Odd.
But that’s what matrixing does,
it makes the connections you never would have seen.

Have a great work out!
Al

http://monstermartialarts.com/martial-arts/matrix-kung-fu/

http://www.amazon.com/Matrixing-Tong-Bei-Internal-Gung/dp/1507869290/ref=sr_1_1?ie=UTF8&qid=1423678613&sr=8-1&keywords=tong+bei

Which is Better, Jujitsu Throwing or Karate Punching

Striking v Grappling

When it comes to Jujitsu throwing or Karate punching I will always take karate punching.

I know this is going to ruffle a few feathers, but let me state my case.

Back in the sixties and seventies there weren’t many organizations, no protective gear, no mommies worrying as they watched their seven year old learn Karate. There were so few schools that I had to travel fifty miles to class, and the only people I trained with were VERY dedicated.

how to get a black belt in on yearDedicated people who didn’t sign up because they had seen a Bruce Lee movie (Bruce Lee wasn’t around when I began Karate, he was yet to come), but because something inside them was driving them.

Over the next few years protective gear was introduced, chain stores started up, people who had studied for a couple of years were promoted and went off to start their own schools, and the worth of Karate sank.

But before that happened I saw people do things that people today simply cannot do.

Can you break a standing brick with a half fist? How about sticking a hole in a board with a single finger? How about taking a full power kick to the groin?

Such things are virtually unheard of these days.

And I am not just an old fuddy duddy hearkening back to the ‘good, old days.’ The things I speak of happened, were verifiable, and the level of Karate was much higher.

Here’s the interesting thing: people can do more back flips and fancy kicks today. People can do more difficult forms.

But they are showing the fat, and the real meat hasn’t even been cooked.

Flash forward…the Ultimate Fighting Championship is the most popular arena in the world. People crowd into MMA schools so they can ground and pound, and classical karate, and Kung Fu and many other arts, are fairly well ignored, or taught to children in large chains, which merely exacerbates the problem.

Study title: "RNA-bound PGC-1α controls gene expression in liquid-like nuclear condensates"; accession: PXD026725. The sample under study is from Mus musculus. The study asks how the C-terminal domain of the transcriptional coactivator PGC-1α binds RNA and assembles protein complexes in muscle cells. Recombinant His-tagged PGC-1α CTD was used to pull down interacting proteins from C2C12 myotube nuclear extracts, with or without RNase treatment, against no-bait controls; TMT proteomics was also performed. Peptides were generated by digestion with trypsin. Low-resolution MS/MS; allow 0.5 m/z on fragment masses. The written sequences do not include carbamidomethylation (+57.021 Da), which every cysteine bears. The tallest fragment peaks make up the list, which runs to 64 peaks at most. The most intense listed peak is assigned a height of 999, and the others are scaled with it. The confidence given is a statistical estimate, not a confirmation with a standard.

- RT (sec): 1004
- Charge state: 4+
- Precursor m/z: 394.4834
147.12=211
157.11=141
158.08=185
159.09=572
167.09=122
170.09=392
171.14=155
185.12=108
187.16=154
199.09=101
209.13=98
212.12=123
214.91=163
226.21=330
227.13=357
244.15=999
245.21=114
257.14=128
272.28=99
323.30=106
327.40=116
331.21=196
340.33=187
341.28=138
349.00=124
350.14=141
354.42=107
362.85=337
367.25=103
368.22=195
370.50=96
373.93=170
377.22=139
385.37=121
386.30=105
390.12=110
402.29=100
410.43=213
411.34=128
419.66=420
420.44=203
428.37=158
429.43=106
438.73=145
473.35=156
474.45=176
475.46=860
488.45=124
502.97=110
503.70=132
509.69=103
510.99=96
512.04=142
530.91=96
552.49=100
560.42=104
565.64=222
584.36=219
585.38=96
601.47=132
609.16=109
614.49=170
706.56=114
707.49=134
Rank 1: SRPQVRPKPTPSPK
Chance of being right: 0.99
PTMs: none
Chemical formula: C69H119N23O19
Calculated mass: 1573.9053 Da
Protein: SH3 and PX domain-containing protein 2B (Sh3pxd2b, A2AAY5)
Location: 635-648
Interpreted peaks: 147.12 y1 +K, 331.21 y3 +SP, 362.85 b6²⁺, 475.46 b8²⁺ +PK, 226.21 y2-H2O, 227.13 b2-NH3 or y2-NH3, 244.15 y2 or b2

Yet I have never seen anybody step into the ring and do the type of Karate punch I was trained in. I have never seen anybody who could punch an arm and break a bone with perfect focus and a calm mind.

MMA, you see, is using boxing.

Many claim that Karate punches are too stylistic, won’t work. But none of the people who say such thing trained back when these Karate did work, when students were trained until they could make Karate work, and only the dedicated survived.

About the Author: Al Case began martial arts in 1967. Check out his Outlaw Karate course. There is also an Outlaw Karate book (same material but no video) available on Amazon.

Why Did Ed Parker Make Five Styles of Kenpo?

The Five Kenpos of Ed Parker

The first Kenpo of Ed Parker was actually Okinawan Karate. One can see the forms in the string of techniques in his first book. Forms were actually not taught, except, I believe, for Naihanchi and maybe one or two others.

The second version was a blend of Karate and jujitsu. This version was originally taught in a small temple in Japan.

lop sau rolling fists freestyle drill

Complete scientific analysis of Kenpo Karate

ed parker kenpo karate

Fiver versions of Kenpo Karate, and which one is the real one?

The third Kenpo of Mr. Parker was actually created by James Wing Woo, a kung Fu stylist who taught Ed’s class, and helped him write a book while he lived in Pasadena. This was the version of kenpo from which many of the forms were originated.

The fourth kenpo was a reworking and renaming of the 3rd version.

The fifth and final Kenpo was created by Ed Parker to replace the earlier styles of Kenpo. He was proud of the fact that it actually wasn’t kenpo anymore.

Now, this all stated, one has to ask why there were so many styles. The answer is simple, Ed was trying to simplify and make sense out of the mess.

The fact of the matter is that the martial arts are random sequences of motions. This causes the art to be hard to learn, and hard to apply. It is simply hard to memorize to the point of intuition so much data.

Ed was trying to simplify and make sense out of the thing so that students could learn faster (among other reasons).

Unfortunately, he failed.

He came close, but his efforts were still comprised of random sequences of motion.

Each method he designed or compiled or whatever was built upon the ashes of the previous, tried to include new concepts and theories he had come across, and does not make summation of kenpo, or the martial arts.

Was he wrong for doing what he did? Not at all. His work was ground breaking and innovative, he just lacked the logic and perspective to bring it all together.

Does it mean that the kenpo you are studying is wrong?

Nope.

For Kenpo is a manifestation of knowledge, and each person contains the knowledge in his own unique way.

Though Ed failed to make the art a science, it is still an art, and it is still whatever people make it.

Interestingly enough, Ed was proud that the last version of his Kenpo wasn’t Kenpo at all. If you want to read that story click on The Man Who Killed Kenpo.